Physical therapy assistant Brittany Jordan lived most of her life with a benign bone tumor in her hip, and never knew it was there. She was aware she had range-of-motion difficulties, but was never sure why. It was when Jordan moved to the Asheville area from her native Florida that she started experiencing additional concerns, including pain.
“I lived in Florida almost my whole life,” said Jordan. “It’s flat down there, so my joints weren’t really challenged. When I moved here, I started mountain biking and hiking a lot in areas where there’s a lot of elevation change, and I was in a lot of pain.”
Jordan was referred to Donald Gajewski, MD, a musculoskeletal oncologist with Mission Health, who discovered she had an osteochondroma, a type of bone tumor that arises from the growth plate near a joint. In Jordan’s case, it was located at her hip. All osteochondromas are benign and many of them go undiagnosed because they are small and not painful. Even those that are discovered – usually incidentally when a patient has a radiograph for a separate issue – are often left untreated.
Jordan’s osteochondroma was large and preventing full motion of her hip. Because of her active lifestyle, it posed a problem.
“Most of the time I don’t have to do anything about the osteochondroma because the patient isn’t in pain,” said Dr. Gajewski.
Due to the lack of symptoms of most osteochondromas, Dr. Gajewski will often advise a patient against having one surgically removed. However, he said it’s important to take each patient’s unique needs and lifestyle into consideration.
“If someone is without pain or they have a sedentary lifestyle or no additional medical problems, I’m probably going to talk them out of surgery,” said Dr. Gajewski. “My philosophy as a surgeon is that it’s not what I do to patients; it’s what I do for them.”
Because Jordan’s case was different, surgery was definitely an option on the table, but Dr. Gajewski did need to discuss the risks and benefits with her. The size and location of the osteochondroma meant Jordan might face significant downtime with simple tumor removal – possibly preventing her from bearing weight on that leg for 8-12 weeks and athletic activity for 9-12 months.
“The risks are not zero,” said Dr. Gajewski. “Removing a large osteochondroma compromises the stability of the bone and increases the risk for fracture.”
“I was a little hesitant because that’s a long recovery process – especially considering all I have to do as a physical therapist,” said Jordan.
Fortunately, Dr. Gajewski had a plan that would enable Jordan to have a smoother recovery. During the surgery, he would stabilize the bone with an intramedullary rod before removing the tumor. This supplementary procedure decreased her risk of fracture and would reduce her recovery time.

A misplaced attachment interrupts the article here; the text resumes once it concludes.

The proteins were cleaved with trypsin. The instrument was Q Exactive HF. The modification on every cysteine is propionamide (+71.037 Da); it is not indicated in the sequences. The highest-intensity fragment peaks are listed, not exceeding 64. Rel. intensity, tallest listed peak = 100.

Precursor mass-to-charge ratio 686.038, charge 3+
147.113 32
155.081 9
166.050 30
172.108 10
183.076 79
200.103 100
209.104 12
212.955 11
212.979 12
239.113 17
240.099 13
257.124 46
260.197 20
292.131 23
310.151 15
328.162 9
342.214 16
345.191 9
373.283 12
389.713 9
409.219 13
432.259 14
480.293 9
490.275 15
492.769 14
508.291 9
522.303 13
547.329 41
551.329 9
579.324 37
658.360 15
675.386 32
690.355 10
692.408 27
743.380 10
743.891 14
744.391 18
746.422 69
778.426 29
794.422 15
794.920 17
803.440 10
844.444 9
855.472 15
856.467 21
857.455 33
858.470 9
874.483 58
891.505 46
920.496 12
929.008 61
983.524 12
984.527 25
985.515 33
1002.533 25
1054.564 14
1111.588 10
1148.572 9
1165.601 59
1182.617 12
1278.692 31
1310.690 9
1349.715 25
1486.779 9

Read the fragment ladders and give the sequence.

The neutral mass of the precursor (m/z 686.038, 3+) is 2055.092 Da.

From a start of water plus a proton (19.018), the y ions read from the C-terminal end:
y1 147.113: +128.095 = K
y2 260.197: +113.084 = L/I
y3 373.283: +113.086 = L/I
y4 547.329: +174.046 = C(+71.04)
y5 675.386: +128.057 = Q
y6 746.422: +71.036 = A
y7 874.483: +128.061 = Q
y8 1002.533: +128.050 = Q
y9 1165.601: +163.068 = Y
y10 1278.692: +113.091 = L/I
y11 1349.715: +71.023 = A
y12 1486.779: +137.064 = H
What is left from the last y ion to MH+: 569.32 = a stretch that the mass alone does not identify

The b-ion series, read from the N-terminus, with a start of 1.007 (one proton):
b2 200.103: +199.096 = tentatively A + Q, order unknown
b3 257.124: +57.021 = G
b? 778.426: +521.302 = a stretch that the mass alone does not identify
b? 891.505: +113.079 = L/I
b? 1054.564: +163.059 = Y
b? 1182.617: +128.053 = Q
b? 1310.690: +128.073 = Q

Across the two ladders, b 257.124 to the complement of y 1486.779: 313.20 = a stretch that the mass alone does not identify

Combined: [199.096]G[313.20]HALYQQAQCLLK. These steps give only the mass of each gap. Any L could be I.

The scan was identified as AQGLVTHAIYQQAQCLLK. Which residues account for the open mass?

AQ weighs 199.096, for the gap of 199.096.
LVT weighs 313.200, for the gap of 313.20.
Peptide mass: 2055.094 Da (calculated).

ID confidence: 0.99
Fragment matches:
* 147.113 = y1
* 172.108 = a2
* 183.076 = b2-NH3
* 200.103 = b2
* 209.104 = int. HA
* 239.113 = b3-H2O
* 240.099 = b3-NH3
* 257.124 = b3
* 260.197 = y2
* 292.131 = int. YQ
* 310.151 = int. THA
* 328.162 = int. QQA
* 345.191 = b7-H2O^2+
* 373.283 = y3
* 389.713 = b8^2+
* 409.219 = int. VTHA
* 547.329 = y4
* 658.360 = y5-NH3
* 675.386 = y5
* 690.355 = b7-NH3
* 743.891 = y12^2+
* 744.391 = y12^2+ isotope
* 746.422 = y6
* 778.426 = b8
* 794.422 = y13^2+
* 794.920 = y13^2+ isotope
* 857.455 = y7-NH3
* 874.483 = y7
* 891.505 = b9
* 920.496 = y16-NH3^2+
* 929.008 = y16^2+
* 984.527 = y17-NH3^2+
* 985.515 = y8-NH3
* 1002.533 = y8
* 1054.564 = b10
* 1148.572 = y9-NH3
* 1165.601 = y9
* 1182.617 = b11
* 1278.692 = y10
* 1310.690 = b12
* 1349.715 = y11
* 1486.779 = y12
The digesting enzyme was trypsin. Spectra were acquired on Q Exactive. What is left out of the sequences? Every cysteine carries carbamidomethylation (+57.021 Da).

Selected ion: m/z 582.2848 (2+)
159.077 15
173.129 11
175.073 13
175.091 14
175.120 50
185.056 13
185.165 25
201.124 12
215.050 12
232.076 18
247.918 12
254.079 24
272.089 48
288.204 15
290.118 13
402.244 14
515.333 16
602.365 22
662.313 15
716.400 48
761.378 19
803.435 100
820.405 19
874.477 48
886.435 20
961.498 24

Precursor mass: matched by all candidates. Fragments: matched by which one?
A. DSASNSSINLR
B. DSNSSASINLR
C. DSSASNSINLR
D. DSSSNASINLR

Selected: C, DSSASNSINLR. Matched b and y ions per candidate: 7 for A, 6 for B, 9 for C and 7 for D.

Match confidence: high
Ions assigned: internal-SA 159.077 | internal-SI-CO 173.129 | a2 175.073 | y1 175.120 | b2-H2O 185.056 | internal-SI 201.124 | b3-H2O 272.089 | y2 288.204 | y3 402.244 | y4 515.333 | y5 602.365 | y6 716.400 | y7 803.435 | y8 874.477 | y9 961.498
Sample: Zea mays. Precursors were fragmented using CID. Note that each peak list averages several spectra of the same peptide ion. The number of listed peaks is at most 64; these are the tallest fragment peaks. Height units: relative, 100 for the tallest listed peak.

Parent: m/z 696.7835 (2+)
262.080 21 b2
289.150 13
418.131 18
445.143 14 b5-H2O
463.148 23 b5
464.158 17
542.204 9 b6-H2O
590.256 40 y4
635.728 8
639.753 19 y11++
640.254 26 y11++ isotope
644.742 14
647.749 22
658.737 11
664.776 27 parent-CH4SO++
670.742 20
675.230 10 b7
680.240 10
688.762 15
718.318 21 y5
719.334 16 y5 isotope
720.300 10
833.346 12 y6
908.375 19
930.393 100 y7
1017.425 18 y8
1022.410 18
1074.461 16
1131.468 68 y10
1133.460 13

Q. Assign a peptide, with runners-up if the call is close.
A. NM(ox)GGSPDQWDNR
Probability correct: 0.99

Because of Dr. Gajewski’s ingenuity, as well as Jordan’s physical fitness and knowledge of recovery, her recovery period exceeded her expectations. On the day of surgery, she was able to walk 150 feet with her physical therapist in the hospital. Within four to six weeks, she was already riding her bike on flat surfaces.
“I wouldn’t have had the outcome I had without Dr. Gajewski,” said Jordan. “I feel great, and I’m even better and faster on my bike than I was before. I feel that I got the best of the best.”
Walking in Patients’ Shoes
Jordan said that, because of her training, she was physically prepared for recovery and rehabilitation. She knew which tools to have at her disposal – items such as a shower chair and a walker – and she knew how far she should push herself in therapy. But she said she wasn’t quite prepared mentally. “I didn’t know how hard it would be to sit still,” she said.
Jordan found that going through the process helped her have a better understanding of what her patients go through. She said that empathy allows her to better serve her patients in a number of ways. For example, Jordan said that she’s more aware of the fogginess patients have when they’re on medication – having experienced it herself when she was in the hospital. So now she is more intentional about writing out instructions for them or relaying them to a caregiver.
“It was nothing but positive every step of the way,” she said. “I was scared at first because I had never had surgery before, but everyone put me at ease. The entire staff on the orthopedic unit was really great, and I had a phenomenal nurse who always made me smile. Dr. Gajewski has an excellent bedside manner that really made me comfortable. He never made me feel rushed, and he always took the time to make it personal.”
Donald Gajewski, MD, is a musculoskeletal oncologist with Asheville Orthopaedic Associates, an Affiliate of Mission Health.